That is all the introduction you get and ‘Navigation’ kicks into gear with ‘Music for Hairproducts’. The atmospheric and engulfing take combining early eighties indie-pop with ‘ray of light’ era Madonna bombards you with “sha-la-las” and bassy grooves before making way for the Male vocal of ‘Kasparov’; Which bridges the gap between James Yuill and New Order, in both sound and quality stakes, with ease and is undoubtedly one of the high points this LP has to offer. The title track and ‘Vallorian’ both echo real C86 pop with the full electronic makeover and the 80s ante is upped even further with ‘Memory’ and ‘This City Life’, the former echoing a graceful approach to Depeche Mode. The albums only let down is the quaint, but slightly dull and unimpressive ‘Follow The Path’ and whether it is intentionally placed their as a respite or not is hard to decipher. It fits in well with the dreamy nature of the record in general but lacks the lasting impression that so many of the other tracks benefit from.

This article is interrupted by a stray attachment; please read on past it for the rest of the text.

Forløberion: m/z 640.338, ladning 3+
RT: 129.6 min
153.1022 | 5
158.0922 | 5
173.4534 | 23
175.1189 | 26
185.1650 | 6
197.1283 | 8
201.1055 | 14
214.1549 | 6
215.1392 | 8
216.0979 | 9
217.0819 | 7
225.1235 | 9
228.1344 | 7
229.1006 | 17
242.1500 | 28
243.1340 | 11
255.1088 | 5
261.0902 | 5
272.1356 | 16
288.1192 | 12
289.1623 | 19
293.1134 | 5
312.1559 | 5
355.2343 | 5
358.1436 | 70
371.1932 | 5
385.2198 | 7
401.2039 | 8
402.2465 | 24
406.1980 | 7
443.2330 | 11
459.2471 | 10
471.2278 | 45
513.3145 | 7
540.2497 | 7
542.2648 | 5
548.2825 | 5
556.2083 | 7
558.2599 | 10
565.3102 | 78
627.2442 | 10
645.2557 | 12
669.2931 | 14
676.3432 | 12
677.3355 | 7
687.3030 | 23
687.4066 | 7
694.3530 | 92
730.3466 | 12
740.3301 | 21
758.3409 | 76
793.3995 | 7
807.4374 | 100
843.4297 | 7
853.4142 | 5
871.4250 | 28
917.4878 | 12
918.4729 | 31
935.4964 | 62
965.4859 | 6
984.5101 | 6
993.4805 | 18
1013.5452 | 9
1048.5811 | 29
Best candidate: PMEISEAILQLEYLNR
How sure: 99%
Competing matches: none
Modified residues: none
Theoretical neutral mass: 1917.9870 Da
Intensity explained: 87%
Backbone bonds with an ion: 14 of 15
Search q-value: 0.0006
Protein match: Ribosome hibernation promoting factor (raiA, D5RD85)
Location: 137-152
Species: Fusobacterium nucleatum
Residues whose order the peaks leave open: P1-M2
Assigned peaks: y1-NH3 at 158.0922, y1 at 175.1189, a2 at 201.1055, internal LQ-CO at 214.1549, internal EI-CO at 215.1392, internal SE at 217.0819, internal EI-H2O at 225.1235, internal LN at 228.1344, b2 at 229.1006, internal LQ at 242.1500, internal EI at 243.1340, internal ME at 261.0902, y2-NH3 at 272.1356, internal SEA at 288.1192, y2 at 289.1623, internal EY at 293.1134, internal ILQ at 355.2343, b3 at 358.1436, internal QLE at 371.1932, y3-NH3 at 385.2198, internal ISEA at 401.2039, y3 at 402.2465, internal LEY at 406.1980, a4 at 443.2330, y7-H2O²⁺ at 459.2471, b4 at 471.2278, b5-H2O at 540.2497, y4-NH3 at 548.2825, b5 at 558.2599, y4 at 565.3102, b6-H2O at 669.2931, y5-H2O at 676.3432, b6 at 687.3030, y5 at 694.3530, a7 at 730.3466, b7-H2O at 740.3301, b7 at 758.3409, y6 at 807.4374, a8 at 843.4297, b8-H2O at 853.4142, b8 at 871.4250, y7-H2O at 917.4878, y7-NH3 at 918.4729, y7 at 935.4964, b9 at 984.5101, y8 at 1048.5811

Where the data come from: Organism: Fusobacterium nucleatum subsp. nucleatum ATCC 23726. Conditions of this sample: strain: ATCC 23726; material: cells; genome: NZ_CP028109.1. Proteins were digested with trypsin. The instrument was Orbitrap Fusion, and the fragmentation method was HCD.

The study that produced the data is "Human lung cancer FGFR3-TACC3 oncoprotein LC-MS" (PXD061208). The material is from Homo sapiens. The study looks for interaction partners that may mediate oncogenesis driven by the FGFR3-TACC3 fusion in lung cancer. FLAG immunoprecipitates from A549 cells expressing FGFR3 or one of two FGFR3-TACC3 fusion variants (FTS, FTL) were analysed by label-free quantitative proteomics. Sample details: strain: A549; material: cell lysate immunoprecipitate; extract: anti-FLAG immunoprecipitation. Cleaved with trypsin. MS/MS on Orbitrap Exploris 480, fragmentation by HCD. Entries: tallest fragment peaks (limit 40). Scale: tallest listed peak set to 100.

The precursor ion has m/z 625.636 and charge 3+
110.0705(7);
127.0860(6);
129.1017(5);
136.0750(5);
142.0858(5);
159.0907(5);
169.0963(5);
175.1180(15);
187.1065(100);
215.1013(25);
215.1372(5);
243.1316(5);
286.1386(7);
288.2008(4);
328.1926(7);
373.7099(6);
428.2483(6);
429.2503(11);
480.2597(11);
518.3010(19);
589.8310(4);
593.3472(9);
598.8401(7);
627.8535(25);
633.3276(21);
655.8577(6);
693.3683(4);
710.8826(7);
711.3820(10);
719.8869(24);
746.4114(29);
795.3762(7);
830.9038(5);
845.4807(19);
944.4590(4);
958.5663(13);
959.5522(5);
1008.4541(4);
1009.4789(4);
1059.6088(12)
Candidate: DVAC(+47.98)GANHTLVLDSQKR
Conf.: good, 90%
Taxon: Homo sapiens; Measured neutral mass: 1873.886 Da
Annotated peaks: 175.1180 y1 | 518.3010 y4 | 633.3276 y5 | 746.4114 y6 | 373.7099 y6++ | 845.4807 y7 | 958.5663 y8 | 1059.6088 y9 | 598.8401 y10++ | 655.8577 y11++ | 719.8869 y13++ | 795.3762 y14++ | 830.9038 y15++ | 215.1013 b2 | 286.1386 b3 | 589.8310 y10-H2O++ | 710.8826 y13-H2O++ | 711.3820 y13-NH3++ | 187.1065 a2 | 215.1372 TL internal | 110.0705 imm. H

‘Navigation’ isn’t going to cross over and blow people out of the water, sell millions and be left on everybody’s shelf, but those who do grab a copy will more than likely feel pretty pleased with themselves and play it half to death.